14.    Good BM, Clarke EL, de Alfaro L, Su AI: The Gene Wiki in 2011: community intelligence applied to human gene annotation. Nucleic Acids Res 2012, 40(Database issue):D1255-1261.
15.    Wu C, Orozco C, Boyer J, Leglise M, Goodale J, Batalov S, Hodge CL, Haase J, Janes J, Huss JW, 3rd et al: BioGPS: an extensible and customizable portal for querying and organizing gene annotation resources. Genome Biol 2009, 10(11):R130.

Monday, April 21, 2014

The Cure at Salk Cancer Day Symposium

Karthik G. and I will be presenting a poster tomorrow at the Salk Institute's Cancer Day Symposium.  We will be presenting data from a year with the scientific discovery game The Cure.  You can read more about those results on the arXiv.

If you are coming, please stop by for a chat!  We would especially love the chance to discuss the new, collaborative decision tree-building interface that Karthik has created.  Who knows if the conference wifi will work, so please try it now!

Thursday, April 10, 2014

Microtask crowdsourcing and biocuration

Thanks to the hard work of my coauthors @x0xMaximus and @andrewsu , I was able to nab the award for the best presentation at The Seventh International Biocuration Conference from the International Society of Biocuration.   The slides for the presentation and the poster are available from slideshare.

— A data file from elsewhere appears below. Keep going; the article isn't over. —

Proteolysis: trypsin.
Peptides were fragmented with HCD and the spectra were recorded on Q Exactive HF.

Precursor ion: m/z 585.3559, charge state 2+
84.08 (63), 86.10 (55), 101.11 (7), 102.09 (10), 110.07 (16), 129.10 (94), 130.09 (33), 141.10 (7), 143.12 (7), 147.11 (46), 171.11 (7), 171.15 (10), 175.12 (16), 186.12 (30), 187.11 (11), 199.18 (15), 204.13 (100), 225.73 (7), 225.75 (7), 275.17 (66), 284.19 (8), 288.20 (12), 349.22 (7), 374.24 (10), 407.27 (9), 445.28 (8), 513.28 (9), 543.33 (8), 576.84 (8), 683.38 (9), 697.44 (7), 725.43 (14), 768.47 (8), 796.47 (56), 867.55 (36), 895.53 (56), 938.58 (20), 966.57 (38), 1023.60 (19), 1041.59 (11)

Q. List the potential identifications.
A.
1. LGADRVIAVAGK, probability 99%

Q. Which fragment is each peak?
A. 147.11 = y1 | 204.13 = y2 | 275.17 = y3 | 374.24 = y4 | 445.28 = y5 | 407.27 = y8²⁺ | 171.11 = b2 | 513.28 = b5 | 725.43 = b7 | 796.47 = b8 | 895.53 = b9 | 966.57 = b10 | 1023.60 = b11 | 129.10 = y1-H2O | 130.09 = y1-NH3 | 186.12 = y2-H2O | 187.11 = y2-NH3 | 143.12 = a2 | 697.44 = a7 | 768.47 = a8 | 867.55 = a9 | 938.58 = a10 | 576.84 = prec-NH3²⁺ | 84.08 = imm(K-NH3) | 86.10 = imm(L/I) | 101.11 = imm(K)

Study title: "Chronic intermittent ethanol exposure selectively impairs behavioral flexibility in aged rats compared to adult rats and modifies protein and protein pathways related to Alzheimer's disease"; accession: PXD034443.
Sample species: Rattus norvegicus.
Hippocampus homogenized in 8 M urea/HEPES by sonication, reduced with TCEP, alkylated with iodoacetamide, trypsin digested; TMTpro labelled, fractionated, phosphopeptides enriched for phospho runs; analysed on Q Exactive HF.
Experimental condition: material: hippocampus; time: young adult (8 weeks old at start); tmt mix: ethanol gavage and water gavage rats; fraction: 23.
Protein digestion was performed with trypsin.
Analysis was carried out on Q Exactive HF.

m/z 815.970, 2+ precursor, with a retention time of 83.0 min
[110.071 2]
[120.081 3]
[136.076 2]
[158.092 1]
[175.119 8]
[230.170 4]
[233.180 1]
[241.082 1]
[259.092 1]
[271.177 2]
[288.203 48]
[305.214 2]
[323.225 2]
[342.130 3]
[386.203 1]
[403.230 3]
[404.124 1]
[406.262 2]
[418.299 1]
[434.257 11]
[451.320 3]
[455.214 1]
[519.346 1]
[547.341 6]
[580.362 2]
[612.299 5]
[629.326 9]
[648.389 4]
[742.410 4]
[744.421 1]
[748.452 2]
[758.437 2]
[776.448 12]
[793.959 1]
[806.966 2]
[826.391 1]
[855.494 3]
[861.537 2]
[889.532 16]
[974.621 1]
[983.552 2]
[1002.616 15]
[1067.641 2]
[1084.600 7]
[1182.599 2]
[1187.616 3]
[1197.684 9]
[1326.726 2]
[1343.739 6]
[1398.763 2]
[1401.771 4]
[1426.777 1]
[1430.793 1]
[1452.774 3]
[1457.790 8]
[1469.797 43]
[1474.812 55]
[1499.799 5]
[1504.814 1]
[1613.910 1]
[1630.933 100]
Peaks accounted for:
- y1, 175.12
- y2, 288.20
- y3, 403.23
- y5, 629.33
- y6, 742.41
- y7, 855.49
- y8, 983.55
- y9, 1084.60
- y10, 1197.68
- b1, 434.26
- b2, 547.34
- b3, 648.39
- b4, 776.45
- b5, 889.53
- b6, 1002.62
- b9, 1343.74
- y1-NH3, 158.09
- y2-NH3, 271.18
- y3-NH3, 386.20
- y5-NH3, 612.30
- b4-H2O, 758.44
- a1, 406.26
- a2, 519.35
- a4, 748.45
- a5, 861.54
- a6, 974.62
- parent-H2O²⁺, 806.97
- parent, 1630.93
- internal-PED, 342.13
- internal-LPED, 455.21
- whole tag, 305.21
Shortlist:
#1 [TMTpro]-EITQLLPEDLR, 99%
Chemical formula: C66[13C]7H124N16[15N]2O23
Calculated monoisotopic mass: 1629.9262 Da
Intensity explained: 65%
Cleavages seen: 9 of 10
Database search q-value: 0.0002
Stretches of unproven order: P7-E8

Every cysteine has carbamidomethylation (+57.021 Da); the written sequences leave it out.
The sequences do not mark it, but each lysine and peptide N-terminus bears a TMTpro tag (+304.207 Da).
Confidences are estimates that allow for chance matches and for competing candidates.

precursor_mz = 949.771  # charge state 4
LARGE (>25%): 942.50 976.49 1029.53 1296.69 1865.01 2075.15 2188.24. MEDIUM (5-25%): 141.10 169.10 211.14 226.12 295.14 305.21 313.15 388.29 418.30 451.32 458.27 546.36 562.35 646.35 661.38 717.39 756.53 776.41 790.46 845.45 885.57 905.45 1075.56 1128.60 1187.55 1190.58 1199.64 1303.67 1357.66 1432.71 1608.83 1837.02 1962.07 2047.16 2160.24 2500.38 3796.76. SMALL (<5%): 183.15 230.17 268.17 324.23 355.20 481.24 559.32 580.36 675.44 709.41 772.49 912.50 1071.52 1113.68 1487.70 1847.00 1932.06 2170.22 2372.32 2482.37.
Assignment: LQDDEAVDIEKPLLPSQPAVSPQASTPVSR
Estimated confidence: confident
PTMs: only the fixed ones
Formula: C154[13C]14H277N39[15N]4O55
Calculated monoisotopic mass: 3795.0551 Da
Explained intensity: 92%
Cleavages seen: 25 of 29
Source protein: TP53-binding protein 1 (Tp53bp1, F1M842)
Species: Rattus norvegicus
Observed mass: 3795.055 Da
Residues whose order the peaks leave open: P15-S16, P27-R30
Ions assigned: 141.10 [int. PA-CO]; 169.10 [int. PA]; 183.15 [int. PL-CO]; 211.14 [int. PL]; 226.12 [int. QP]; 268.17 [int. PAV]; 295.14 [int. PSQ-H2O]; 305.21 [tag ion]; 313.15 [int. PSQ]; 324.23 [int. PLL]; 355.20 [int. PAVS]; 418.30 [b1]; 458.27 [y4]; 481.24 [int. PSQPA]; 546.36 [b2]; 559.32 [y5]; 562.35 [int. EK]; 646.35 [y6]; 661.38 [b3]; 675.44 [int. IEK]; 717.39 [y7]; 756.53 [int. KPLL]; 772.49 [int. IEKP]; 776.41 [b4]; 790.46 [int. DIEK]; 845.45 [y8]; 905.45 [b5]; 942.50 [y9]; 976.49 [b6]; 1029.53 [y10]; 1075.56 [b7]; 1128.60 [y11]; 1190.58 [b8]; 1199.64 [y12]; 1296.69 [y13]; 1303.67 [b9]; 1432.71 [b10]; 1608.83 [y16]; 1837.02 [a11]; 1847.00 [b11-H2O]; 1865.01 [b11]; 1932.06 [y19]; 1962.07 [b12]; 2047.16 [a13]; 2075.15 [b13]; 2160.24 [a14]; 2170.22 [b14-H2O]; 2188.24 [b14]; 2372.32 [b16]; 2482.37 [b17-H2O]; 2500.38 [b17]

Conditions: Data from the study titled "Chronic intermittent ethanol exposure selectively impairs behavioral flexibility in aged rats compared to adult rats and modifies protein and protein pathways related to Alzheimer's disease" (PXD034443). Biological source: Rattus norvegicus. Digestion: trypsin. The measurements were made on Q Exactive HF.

Yay team!

I think the presentation garnered the interest it did because many of the people in the audience had heard the term "crowdsourcing" before, but had never seen a real example of a specific application - let alone one in science.  I was surprised by the number of people that I spoke to that had no idea what the Amazon Mechanical Turk was - nevermind that it might be applicable to some of the problems they were working on.  We had a decent result to talk about, but much more importantly, we taught the audience about a powerful new tool that they might be able to use in their own work.

For those that do want to try scientific applications of microtask crowdsourcing I'd like to emphasize that its probably not going to be an easy process.  The result we presented was from the third iteration of our system and represents several months of developer time.  While resources are emerging that should make this process much faster to get started (e.g. [1-4]), expect to engage in an iterative cycle to get your system dialed in!